On at least two separate occasions, a friend of mine has told me that I “march to the beat of a different drum.”  Both times, I’ve resisted the pursuit of whether this was intended as complimentary or otherwise.  Mainly, this is because I have realized that I no longer care about the intended purpose when I hear things like this.   Granted, it may be easier since I doubt very much that my friend would say anything to intentionally hurt me.  Nevertheless, instead of defaulting to deciding it was derogatory, I took it as an objective statement of fact.

And I took some pride in it as well.

So much of my teenage and early adult years have been about marching in lock-step with others around me, albeit superficially.  There are plenty of reasons for this – most of them deal in some way with the blind ferocity with which I approached my then-church. This time of my life, from which I am emerging, was about blending into the crowd, playing each beat where it was expected and where each was much less noticed (imagine playing in a band where one person played notes where they weren’t expected).

Much changed when I realized my quest to blend in was becoming altogether detrimental.  I have a voice, a perspective on life, an approach to the everyday that is my own.  It has to be. I have to be.  Stepping out meant breaking step with the rhythm that I had known and had formed me.

The disorientation that I felt even when just considering that I needed to change the course of my life was overwhelming.  Much like leaving a subwoofer-endowed room, the beats that seem to pound your chest until your heart submitted and synchronized, the residual beats would often ring through. It would neither be easy nor always pleasant.  I also knew it was precisely the right thing to do.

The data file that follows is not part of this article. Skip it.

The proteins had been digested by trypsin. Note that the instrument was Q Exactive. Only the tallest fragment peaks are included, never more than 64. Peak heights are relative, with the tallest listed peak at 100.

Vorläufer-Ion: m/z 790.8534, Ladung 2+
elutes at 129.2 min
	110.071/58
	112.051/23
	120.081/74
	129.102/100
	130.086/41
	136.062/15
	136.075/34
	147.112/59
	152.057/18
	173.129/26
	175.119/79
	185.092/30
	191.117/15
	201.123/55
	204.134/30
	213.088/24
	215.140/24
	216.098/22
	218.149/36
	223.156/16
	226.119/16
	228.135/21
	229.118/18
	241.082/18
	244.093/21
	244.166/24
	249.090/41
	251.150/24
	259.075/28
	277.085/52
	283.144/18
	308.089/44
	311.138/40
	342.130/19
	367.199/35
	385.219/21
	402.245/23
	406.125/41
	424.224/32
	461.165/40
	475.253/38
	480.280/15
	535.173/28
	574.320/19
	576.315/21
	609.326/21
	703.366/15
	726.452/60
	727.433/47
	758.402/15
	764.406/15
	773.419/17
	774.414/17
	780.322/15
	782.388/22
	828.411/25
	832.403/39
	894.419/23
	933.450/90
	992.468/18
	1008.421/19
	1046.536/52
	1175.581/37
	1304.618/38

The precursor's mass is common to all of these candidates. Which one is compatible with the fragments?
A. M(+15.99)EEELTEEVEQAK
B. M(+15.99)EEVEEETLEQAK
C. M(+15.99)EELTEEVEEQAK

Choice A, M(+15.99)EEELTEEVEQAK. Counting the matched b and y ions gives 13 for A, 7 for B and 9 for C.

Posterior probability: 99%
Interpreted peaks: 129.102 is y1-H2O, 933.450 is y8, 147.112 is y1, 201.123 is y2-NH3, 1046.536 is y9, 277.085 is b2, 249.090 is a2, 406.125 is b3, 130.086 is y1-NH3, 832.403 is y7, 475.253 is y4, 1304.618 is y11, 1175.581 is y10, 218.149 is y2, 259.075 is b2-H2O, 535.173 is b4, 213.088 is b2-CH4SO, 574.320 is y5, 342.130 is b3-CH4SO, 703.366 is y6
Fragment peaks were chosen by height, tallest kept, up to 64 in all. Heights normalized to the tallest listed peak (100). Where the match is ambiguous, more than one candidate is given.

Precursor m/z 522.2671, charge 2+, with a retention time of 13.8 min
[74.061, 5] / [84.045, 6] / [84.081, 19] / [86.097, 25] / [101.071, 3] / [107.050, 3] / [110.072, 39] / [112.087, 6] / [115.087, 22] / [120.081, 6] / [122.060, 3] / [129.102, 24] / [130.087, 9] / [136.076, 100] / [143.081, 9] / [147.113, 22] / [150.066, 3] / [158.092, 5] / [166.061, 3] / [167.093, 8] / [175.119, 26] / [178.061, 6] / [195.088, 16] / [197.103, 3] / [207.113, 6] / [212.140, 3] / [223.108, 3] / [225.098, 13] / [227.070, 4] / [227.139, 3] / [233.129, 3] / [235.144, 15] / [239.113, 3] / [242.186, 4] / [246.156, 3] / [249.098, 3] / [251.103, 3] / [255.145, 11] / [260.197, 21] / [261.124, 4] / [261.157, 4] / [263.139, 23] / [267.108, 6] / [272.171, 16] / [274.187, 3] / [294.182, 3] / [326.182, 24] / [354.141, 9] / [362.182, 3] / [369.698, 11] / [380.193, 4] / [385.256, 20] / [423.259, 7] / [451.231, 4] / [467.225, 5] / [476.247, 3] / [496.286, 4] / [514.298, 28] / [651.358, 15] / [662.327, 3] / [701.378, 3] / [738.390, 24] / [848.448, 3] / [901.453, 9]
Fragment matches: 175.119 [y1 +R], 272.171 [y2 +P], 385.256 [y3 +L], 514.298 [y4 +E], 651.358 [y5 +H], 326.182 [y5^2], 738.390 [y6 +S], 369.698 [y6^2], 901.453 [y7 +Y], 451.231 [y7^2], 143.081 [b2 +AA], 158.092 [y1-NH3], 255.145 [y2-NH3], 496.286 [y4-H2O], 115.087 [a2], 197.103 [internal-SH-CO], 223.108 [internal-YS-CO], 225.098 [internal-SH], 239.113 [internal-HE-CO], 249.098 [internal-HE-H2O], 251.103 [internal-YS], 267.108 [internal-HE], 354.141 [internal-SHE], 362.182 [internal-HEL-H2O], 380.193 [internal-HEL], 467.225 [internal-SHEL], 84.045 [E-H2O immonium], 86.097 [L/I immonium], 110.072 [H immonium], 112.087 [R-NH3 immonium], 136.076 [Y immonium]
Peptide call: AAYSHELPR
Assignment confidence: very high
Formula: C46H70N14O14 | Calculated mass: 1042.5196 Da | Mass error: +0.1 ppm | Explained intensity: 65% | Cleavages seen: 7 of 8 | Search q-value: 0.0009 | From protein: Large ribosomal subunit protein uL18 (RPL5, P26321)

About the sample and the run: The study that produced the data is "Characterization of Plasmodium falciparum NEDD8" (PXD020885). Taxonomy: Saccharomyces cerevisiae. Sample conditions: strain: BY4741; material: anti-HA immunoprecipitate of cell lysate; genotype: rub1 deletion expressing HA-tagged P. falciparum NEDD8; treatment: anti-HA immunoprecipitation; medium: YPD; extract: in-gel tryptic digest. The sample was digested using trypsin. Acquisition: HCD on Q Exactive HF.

Finding that my voice is my own and not merely an echo of a higher-up has been more liberating than any metaphor can justify.  Finding that voice to be informed, loving, graceful and accepting is surprising; near miraculous some would argue.

I’ve also discovered a vitality in the process, a rekindling of the belief that there is movement beneath the superficial waves of life that is more conducted than dictated, that there is more to explore than what can be seen or read or heard.  Encounters with food and friends are sacred.  Resources enable generosity more than they can provide comfort.  Those that remain in lock step (willingly or not) are people too, they are voices in their own right, that can be heard when listened to closely enough.

I don’t crave being different.  I don’t carry the tattoos or piercings or style that all non-conformists seem to carry.  My offbeat-ness is not about confronting “the man” or making a statement.

My offbeat-ness is who I am, the feelings I was created to have, the words and thoughts I was created to express.  My offbeat-ness is my voice being amplified over the noise; I now realize my voice has both value and an appropriate place.  My offbeat-ness is a recognition of what I truly value about life.  My offbeat-ness is a pursuit.

It’s who I am.